From the literature review, over the last twenty years, it was found that there are theoretic, qualitative and quantitative papers that have studied the correlation between the two concepts “doing well” and “doing good”. We selected the most relevant papers in the literature, from Web of Science and other important databases.
From the theoretical point of view, Kittilaksanawong [38] analyzed the conceptual framework of CSR to identify long-term social objectives in line with stakeholders’ expectations and proposed new CSR strategies and pointed out that the practical implementation of CSR involves costs but should be considered as long-term investment. Kreps and Monin [31] studied cases of inconsistency between private and public moralization, identified some of the precursors of moral consciousness, analyzed the expected positive or negative consequences and highlighted the reasons why corporative actors show ambivalence in their public statements, exposing moral frameworks and appreciating psychological complexity and multiple factors influencing moral decision.
Falk and Heblich [39] advocated the idea that CSR is a “win–win strategy”, showed the evolution of CSR over time and argued for the planning process and the strategy of the CSR activities, as a requirement to meet the stakeholders’ needs. Varadarajan and Kaul [40] proposed elements of innovation of the relationship through “alleviating negative environmental impacts and social impacts of value chain activities”.
Rojas et al. [41] highlighted that “the stakeholder approach may benefit from a number of theoretical tools developed in the fields of organizational economics, business strategy and finance”. Sneirson [42] analyzed the arguments behind the stakeholder theory and identified the following common justification: subsidies (grants) received by corporations from the state, the size and economy of corporations, the economic effect of their activities, the separation of shareholders from the control activity, and managerial discretion.
Based on the analyzed studies, Aspelund et al. [43] found that the stakeholder theory was frequently invoked and “the international firms engage in CSR activities in order to satisfy external stakeholders, rather than a deeply held commitment to ‘do good’”. He supports more the idea of firmly adhering to the company’s ethical code, without accepting influences from the host country, which may sometimes interfere with the company’s behavior and decisions, as well as with the social rigors of the location, especially those who have a transnational positioning and are trying to adapt to local conditions and requirements.
The conclusion of most theoretic articles showed a positive relationship between “doing well” and “doing good”, but this relationship could change under an inefficient market [44]. The opinion expressed by Karnani [44] was contradicted by Rivoli and Waddock [45] who claimed that CSR is not “an illusion, but an integral part of human progress”.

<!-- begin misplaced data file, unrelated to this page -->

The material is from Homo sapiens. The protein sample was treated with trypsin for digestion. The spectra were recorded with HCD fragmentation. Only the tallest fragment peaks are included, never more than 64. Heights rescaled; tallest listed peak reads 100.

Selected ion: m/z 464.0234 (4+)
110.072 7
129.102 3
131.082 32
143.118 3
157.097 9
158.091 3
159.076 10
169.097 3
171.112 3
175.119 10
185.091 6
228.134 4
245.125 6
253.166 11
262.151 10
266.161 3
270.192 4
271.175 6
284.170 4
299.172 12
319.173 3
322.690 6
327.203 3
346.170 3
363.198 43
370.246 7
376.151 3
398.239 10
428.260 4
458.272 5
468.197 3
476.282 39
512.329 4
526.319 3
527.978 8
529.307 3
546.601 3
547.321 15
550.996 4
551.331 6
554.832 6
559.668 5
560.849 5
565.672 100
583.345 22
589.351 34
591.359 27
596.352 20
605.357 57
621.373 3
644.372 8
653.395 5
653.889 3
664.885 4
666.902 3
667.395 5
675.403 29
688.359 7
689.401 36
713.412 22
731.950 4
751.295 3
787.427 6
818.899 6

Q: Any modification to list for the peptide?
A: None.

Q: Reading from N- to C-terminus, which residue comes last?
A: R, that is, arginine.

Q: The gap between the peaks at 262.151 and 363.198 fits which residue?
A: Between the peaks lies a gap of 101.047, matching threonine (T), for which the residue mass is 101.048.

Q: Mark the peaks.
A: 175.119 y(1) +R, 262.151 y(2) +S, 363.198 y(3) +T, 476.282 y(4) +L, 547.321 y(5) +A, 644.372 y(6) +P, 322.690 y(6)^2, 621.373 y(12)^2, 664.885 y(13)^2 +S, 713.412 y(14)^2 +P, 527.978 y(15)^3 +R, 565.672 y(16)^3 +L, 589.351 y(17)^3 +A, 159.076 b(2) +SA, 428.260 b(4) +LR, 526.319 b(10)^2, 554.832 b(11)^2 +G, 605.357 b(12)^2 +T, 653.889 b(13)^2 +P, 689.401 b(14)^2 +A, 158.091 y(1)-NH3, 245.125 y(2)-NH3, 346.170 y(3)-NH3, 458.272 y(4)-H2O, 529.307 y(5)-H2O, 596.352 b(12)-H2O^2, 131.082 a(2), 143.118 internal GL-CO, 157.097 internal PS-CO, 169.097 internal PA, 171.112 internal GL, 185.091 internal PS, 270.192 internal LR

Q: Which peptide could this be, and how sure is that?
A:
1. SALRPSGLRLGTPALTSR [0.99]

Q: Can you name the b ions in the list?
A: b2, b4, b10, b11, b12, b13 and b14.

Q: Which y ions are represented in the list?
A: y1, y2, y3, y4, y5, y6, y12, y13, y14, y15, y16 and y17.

In the qualitative research, on the analyzed topic, the authors used as methods: the review of the sustainability reports, experimental studies and case studies.
Sherman [46] analyzed the sustainability reports and provided an overview of the Triple Bottom Line (TPL) concept and the way it changes how corporations report their CSR activities. He concluded that there is a need for TBL reports to provide relevant, comparable, and externally verified information about an organization to assess its relative economic, environmental and social performance.
Popowska and Ratkowska [47], based on the analysis of the sustainability reports of 13 multinational companies from products sector, proposed a definition and presented a method of analyzing corporate global commitment to the CSR approach, provided insight into how companies can create value for different stakeholder group and showed that businesses are aware of the needs and expectations of different stakeholders and know how to fulfill them.
In experimental studies, Chernev and Blair [48] demonstrated that social goodwill can change the consumers’ perceptions of the products of companies that are involved in social activities and are perceived to have better performances, so “doing good can really translate into a doing well”. In another experimental study, Wilson, et al. [49] summarized the design principles for ensuring a socially responsible product and their impact on the world as a whole by minimizing the negative environmental impact.
Looser and Wehrmeyer [50] studied, through a qualitative analysis of a focus group of managers from multinational companies and from small and medium companies (SMEs) from Switzerland, the behavior regarding CSR, the differences in motives for CSR between large companies (LC) and SMEs and “concluded that “doing good” matters more for some than “doing well”, but those who do good do not necessarily care whether they do well by doing good”.
The studied qualitative research highlighted a strong relationship between CSR and performance and the companies must be more socially responsible for a better reputation and to meet the need of the stakeholders.